Nissan is still not able to say when it will get access to the Ariya electric SUV, to sell alongside its Leaf EV hatchback in Australian showrooms.

    This means that, while Nissan’s local division claims to want the car very much, consider it unlikely that you’ll see it until 2023 at the earliest.

    In short, Australia’s low electric car sales mean this is not a priority market.

    As has become a familiar story (see Volkswagen ID.4 and Ford Mustang Mach-E for two more examples), initial allocations will be sent to bigger markets, in Nissan’s case meaning China, Japan, Europe and the US.

    The Ariya was revealed in production-ready guise way back in July 2020 as a ground-up new model to tackle Tesla’s ubiquitous Model Y – itself still yet to officially arrive Down Under, despite being on sale globally.

    While ongoing supply shortages bit into the Ariya rollout, Japanese pre-orders commenced in June this year and Europe in September starting with Norway. Reservations for US customers are open, with deliveries commencing in “Fall” 2022 (quarter three).

    Nissan’s overhauled Tichigi plant is on track for mass production by the end of Japan’s fiscal year in March 2022, to supply these core markets with “tens of thousands” of units – as per Automotive News.

    As for Australia?

    “It’s a great car that Australians would very much appreciate, demand and want,” recently appointed Nissan Oceania managing director Adam Paterson told us last week.

    “Still working with our colleagues as to how to make it marketable and be able to get it to Australia. So, working on it, [but] don’t have a date at this point.”

    The Ariya is built on a ground-up electric car platform rather than a repurposed combustion one, will offer the choice of 66kWh or 91kWh battery packs, and has Nissan’s two-motor e-4ORCE all-wheel drive as an option.

    Two-wheel drive models have 160kW and 300Nm (66kWh battery) or 178kW and 300Nm (91kWh), whereas the twin motor models offer 250kW/560Nm and 290kW/600Nm – the latter dashing to 100km/h in a claimed 5.1 seconds.

    Nissan also confirmed the Ariya comes with liquid thermal cooling, meaning the battery can handle fast charging without overheating.

    The company reckons the interior is “more akin to a sleek cafe lounge on a starship, evoking performance and intrigue, than to a traditional automotive cabin”.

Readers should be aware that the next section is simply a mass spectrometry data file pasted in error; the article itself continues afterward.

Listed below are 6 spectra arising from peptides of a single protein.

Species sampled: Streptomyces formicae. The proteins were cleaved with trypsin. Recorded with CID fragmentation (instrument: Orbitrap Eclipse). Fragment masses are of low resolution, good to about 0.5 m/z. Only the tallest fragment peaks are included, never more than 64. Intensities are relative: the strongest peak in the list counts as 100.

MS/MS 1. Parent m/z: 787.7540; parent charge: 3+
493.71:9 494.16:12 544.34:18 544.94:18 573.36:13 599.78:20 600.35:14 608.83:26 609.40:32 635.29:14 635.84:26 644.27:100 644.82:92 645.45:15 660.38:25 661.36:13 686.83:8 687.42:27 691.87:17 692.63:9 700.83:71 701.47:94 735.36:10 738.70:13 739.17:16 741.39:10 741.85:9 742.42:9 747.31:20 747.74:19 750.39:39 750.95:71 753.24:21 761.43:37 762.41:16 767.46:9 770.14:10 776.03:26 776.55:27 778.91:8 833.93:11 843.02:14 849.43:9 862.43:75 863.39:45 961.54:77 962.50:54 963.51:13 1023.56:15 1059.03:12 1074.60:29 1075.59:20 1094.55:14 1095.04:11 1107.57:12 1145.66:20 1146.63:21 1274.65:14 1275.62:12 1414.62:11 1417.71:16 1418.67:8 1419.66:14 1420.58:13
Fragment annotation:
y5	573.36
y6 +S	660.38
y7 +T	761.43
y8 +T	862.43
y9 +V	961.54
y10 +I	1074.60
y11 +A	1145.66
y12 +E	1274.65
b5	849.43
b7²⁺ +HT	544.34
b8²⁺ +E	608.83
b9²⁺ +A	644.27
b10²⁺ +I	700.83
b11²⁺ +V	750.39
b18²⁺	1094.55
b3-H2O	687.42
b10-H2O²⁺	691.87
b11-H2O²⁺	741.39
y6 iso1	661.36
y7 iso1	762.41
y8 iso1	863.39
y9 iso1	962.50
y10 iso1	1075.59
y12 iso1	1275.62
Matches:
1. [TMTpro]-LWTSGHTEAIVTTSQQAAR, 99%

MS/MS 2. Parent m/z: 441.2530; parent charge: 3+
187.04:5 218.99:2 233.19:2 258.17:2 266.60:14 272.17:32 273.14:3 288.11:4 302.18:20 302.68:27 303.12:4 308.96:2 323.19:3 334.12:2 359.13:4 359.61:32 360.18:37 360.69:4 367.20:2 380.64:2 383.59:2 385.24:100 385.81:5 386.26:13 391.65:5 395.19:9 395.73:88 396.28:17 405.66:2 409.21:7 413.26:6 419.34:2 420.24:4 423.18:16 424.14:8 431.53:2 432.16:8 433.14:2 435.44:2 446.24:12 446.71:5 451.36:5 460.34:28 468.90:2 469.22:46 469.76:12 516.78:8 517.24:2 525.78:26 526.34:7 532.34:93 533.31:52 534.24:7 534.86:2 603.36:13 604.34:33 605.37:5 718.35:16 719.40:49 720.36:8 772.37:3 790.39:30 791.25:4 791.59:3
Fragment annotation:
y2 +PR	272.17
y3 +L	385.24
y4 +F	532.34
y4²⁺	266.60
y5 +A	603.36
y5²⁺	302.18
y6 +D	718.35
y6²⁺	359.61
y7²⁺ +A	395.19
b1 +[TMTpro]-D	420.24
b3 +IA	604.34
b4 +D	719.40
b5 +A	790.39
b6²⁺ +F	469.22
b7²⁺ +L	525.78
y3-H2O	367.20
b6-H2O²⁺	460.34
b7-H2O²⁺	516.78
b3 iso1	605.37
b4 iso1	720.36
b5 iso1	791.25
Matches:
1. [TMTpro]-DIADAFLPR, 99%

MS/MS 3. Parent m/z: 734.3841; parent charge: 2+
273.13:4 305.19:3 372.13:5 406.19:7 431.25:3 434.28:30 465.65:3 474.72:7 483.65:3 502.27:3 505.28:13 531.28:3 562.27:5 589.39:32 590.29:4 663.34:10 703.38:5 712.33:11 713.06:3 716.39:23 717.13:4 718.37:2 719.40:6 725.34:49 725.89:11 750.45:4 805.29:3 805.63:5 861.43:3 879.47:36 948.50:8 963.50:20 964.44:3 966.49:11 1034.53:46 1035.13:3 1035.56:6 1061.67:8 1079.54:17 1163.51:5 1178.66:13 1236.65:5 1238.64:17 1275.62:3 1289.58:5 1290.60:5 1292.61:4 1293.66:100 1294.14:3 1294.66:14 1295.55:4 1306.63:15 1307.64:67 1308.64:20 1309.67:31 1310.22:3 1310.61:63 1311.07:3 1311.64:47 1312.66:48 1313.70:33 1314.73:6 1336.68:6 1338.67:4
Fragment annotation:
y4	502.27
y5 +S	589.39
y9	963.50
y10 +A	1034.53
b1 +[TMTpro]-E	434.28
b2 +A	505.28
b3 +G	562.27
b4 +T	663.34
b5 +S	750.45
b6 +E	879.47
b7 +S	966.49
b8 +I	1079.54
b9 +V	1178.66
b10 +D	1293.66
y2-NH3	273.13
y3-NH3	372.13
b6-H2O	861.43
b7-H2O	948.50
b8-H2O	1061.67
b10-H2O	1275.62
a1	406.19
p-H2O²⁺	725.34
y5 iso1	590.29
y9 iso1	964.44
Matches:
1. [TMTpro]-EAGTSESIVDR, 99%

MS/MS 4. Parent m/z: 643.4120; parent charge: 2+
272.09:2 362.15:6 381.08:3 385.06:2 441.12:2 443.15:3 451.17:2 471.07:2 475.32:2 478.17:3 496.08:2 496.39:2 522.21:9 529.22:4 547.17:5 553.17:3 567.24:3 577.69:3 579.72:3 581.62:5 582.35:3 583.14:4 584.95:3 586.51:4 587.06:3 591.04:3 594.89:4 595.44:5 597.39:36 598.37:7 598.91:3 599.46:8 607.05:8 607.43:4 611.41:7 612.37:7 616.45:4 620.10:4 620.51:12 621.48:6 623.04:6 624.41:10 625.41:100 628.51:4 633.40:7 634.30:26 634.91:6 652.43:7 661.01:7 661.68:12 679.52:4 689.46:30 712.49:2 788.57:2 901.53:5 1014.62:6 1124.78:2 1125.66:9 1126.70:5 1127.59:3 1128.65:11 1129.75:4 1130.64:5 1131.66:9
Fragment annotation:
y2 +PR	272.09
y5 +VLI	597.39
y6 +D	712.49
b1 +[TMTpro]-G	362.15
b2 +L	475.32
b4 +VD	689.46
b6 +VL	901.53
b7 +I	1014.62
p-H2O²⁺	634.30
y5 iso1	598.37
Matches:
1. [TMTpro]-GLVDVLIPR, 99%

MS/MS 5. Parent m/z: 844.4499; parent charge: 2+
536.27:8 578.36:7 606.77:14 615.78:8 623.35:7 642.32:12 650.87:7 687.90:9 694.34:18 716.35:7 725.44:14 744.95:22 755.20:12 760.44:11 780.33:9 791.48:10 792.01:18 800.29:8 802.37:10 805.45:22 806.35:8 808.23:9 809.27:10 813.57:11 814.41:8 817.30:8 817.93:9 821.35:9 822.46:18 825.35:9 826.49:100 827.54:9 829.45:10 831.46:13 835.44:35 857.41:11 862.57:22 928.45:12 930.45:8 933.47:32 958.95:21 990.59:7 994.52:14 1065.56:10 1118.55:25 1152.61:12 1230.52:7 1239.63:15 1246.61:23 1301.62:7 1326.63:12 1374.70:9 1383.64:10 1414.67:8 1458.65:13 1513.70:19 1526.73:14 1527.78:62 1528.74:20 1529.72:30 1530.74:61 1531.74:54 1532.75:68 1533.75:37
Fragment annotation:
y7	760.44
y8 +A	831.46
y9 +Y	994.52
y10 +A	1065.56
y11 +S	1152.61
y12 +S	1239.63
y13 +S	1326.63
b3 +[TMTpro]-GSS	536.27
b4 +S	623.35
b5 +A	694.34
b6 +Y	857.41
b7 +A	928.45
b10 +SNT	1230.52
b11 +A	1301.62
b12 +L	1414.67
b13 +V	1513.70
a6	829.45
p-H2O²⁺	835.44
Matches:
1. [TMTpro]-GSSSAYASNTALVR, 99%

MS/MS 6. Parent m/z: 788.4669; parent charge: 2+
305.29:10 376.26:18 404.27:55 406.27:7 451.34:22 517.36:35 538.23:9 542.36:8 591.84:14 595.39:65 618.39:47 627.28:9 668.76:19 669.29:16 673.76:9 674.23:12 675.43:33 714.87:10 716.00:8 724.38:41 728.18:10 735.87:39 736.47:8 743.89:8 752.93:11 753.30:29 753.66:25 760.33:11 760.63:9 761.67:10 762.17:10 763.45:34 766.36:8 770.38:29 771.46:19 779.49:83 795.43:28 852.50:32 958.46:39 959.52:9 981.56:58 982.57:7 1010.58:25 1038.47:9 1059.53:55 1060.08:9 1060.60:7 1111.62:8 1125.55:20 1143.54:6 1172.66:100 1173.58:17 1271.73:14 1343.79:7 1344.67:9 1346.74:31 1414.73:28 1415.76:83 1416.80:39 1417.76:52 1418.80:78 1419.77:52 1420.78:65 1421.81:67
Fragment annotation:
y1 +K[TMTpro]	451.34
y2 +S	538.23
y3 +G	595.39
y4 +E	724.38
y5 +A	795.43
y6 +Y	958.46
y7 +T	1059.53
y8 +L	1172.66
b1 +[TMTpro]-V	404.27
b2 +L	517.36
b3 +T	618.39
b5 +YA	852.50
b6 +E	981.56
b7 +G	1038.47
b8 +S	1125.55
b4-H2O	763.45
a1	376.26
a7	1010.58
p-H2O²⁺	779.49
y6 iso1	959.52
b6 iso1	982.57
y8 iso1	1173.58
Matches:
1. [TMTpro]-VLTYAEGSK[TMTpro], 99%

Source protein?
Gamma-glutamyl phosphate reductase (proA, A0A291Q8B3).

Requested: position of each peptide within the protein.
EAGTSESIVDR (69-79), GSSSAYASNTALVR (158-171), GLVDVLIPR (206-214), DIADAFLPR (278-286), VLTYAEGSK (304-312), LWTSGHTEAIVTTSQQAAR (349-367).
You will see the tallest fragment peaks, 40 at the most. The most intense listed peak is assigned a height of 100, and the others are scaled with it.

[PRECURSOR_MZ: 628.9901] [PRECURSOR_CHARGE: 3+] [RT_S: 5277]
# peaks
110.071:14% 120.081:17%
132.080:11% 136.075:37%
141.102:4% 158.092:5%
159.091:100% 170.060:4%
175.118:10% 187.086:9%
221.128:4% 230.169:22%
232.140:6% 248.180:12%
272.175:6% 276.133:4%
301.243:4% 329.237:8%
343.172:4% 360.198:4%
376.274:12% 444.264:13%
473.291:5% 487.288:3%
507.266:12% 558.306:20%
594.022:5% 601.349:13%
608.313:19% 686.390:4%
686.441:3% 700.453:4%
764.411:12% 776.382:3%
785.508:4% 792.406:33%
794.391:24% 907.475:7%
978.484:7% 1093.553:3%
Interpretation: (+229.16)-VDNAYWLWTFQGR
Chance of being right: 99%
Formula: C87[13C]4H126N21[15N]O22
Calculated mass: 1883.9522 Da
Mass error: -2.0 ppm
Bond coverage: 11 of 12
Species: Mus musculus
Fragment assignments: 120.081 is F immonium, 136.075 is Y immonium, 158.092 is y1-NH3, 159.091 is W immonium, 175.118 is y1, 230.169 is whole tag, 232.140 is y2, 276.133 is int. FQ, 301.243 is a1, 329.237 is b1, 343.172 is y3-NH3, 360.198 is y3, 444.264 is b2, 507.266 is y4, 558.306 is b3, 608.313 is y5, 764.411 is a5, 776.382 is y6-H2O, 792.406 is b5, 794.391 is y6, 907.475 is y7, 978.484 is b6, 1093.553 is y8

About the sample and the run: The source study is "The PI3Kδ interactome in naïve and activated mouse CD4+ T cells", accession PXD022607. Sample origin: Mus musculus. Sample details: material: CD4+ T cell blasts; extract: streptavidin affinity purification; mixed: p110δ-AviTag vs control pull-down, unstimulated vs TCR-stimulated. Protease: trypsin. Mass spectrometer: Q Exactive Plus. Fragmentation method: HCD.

The flat floor up front comes in lieu of a transmission tunnel, while the high-mounted centre console/armrest sports a slick shifter for the single-speed transmission.

    Infotainment is handled through a 12.3-inch centre screen and matching digital instrument cluster behind the two-spoke wheel with new Nissan logo, above which sits a large projecting head-up display.

    Nissan says the ‘Andon’ lighting treatment “echoes a Japanese artisan character”. After all occupants are seated and doors shut, the interior lighting fades away, prompting the driver to push the start switch with a pulsing effect.

    The Ariya also has a voice controlled “personal assistant” à la Mercedes-Benz’s MBUX to handle audio and navigation functions. Ariya is furthermore the first Nissan model capable of taking updates over the air.

    A dual-bank memory system also allows for updates to be received and held behind the scenes while on the go, by being downloaded and stored. When the system has confirmed the download, it switches to the updated memory bank.

    Naturally, a smartphone app will let you remotely monitor your car’s location, charge status, and ventilation setup. The seat memory presets are synced to the key fob, so when you hop in the car sets itself as you left it.

    The Ariya is merely phase-one of Nissan’s new-generation EV rollout. As revealed yesterday, Nissan is spending 2 trillion yen (A$24.6 billion) on electrification over the next five years.

    The company’s Ambition 2030 vision will see it bring 23 electrified models, including 15 new electric vehicles, to market by fiscal year 2030, as well as introduce solid-state batteries by fiscal year 2028.

    Over the next five years, it’ll introduce 20 new models with electric or e-Power hybrid powertrains. Australia’s first Nissan e-Power model is the 2022 Qashqai due by June next year.

    Nissan’s plans (by fiscal year)

    • 2022 – Open more battery refurbishing facilities
    • 2024 – Pilot production to begin of solid-state batteries
    • 2026 – Expand global battery production capacity to 52 GWh
      Reach 2.5 million Nissan and Infiniti vehicles with ProPILOT technology
    • 2028 – Series production of solid-state batteries
      Reach a global production mix of 50 per cent for electrified vehicles
    • 2030 – Expand global battery production capacity to 130 GWh
      Have next-generation LIDAR technology on “virtually” every new model
    • 2050 – Nissan to be carbon neutral across the lifecycle of its products
    Mike Costello
    Mike Costello is a Senior Contributor at CarExpert.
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